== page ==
Remembering LeGuin

Grand Master of Science Fiction and Portland resident Ursula K. Le Guin passed away Monday, Jan. 22, at the age of 88. The news of Le Guin’s death came the morning after public scholar Walidah Imarisha discussed Le Guin’s anti-capitalist contributions to science fiction literature during an MLK Tribute event on Jan. 21.

“[Le Guin] is amazing,” Imarisha said during the event. “She’s super feisty. She’s been feisty her whole life.”

Imarisha quoted Le Guin: “We live in capitalism, its power seems inescapable. So did the divine right of kings. Any human power can be resisted and changed by human beings.” For more from Imarisha’s speech see p. 8.

The writing community felt the impact of Le Guin’s death immediately, as social media users, authors and the press scrambled to honor one of contemporary history’s best writers.

Le Guin’s works spanned numerous genres, but especially influenced fantasy and science fiction. Her work helped elevate both genres, which previously held reputations as dimestore pulp stories.

One such work, 1971’s Lathe of Heaven, is about a Portland man whose dreams change reality, and how efforts to control his powers go awry. Lathe of Heaven’s PBS adaptation features iconic Portland buildings near the Portland State campus, as well as a Tonya Harding–era Lloyd Center. Le Guin’s works are also revered for challenging the confines of reality in art.  

Le Guin was an active, effective voice for change, both in Portland and across the globe. As one of a group of writers that included Ken Kesey, Le Guin helped found what is now known as Literary Arts in Portland. She was an active adviser to the organization until recently.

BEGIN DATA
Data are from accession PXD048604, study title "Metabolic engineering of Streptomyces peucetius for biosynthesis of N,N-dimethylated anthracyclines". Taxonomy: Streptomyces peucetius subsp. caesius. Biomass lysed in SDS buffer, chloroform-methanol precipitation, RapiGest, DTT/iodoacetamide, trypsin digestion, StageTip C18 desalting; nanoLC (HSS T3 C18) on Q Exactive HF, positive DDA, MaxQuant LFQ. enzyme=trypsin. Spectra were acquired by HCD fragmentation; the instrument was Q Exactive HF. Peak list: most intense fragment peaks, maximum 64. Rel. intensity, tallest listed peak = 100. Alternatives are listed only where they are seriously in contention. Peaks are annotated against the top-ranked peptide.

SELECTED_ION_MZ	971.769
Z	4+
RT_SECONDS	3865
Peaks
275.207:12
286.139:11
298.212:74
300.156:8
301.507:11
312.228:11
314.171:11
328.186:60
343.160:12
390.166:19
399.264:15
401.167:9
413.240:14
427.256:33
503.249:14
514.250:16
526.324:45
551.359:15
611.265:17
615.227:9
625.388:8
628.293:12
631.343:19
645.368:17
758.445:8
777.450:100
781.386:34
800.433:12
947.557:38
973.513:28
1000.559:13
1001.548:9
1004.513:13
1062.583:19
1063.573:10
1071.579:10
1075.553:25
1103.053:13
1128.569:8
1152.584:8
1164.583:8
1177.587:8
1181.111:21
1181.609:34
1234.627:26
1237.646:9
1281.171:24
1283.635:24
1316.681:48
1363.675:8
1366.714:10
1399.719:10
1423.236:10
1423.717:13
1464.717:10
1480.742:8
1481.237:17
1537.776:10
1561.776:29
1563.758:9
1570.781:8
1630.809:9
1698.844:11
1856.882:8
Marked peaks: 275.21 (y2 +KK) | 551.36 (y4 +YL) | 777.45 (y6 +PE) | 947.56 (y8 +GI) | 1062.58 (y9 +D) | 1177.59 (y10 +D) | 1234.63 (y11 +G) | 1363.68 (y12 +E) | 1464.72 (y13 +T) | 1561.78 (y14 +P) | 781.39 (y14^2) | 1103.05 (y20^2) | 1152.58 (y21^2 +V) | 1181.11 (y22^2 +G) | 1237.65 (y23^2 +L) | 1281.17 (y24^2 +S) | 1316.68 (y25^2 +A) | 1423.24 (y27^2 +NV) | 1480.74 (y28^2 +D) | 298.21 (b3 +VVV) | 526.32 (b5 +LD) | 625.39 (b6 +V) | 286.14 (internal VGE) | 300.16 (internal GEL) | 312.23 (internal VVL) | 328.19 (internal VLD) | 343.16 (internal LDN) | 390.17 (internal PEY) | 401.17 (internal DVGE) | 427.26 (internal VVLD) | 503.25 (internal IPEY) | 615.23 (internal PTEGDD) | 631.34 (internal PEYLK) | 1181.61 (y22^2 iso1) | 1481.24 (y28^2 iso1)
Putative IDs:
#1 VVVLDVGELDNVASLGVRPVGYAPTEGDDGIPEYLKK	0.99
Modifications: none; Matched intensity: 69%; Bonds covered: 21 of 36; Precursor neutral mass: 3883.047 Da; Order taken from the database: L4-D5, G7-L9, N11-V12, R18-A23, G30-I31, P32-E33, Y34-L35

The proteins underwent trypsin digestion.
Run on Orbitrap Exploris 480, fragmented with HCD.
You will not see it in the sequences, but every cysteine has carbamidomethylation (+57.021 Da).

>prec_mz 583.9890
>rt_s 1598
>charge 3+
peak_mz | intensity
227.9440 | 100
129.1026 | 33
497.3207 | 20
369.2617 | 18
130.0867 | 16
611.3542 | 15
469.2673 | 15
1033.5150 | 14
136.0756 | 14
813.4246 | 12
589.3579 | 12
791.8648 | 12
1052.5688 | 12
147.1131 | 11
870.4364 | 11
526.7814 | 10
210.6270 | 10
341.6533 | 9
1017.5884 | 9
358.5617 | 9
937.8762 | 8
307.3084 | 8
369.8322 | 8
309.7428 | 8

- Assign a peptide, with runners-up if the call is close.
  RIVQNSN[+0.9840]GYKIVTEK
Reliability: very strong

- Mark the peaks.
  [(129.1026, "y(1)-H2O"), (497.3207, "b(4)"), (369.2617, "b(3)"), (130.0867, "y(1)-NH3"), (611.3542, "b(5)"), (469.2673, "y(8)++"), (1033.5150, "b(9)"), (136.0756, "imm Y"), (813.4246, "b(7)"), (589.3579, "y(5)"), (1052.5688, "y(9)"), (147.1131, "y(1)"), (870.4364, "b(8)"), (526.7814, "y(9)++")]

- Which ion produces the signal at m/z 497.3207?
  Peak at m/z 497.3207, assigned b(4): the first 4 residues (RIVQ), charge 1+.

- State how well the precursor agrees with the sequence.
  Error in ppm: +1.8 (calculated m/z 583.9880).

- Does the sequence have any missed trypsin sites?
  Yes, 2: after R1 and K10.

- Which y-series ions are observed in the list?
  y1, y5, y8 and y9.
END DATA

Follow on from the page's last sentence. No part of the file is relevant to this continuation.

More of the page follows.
She wrote library-funding ballot measures for election seasons, condemned the comparison of the Trump administration’s “alternative facts” to science fiction in a letter to the editor for The Oregonian, and even condemned a news headline—from the same newspaper—as too sympathetic toward the Mauhler Wildlife Refuge Occupation of 2016. LeGuin was a fierce critic of the corporatization of the publishing industry and left the Authors Guild in 2009 after it endorsed Google Books, as the guild previously sued the company for copyright infringement.

Le Guin was an early voice against the whitewashing of science fiction and fantasy. Her influence on pop literature and film can be seen everywhere, from Harry Potter to the newest Star Wars saga. She was one of the few writers whose works were selected for preservation in the Library of America during her lifetime.

LeGuin’s legacy of masterfully challenging the status quo lives on in a time where the fascist oppression long imagined by science fiction writers makes a resurgence in Western culture. Though her physical life has ended, LeGuin’s work has achieved immortality.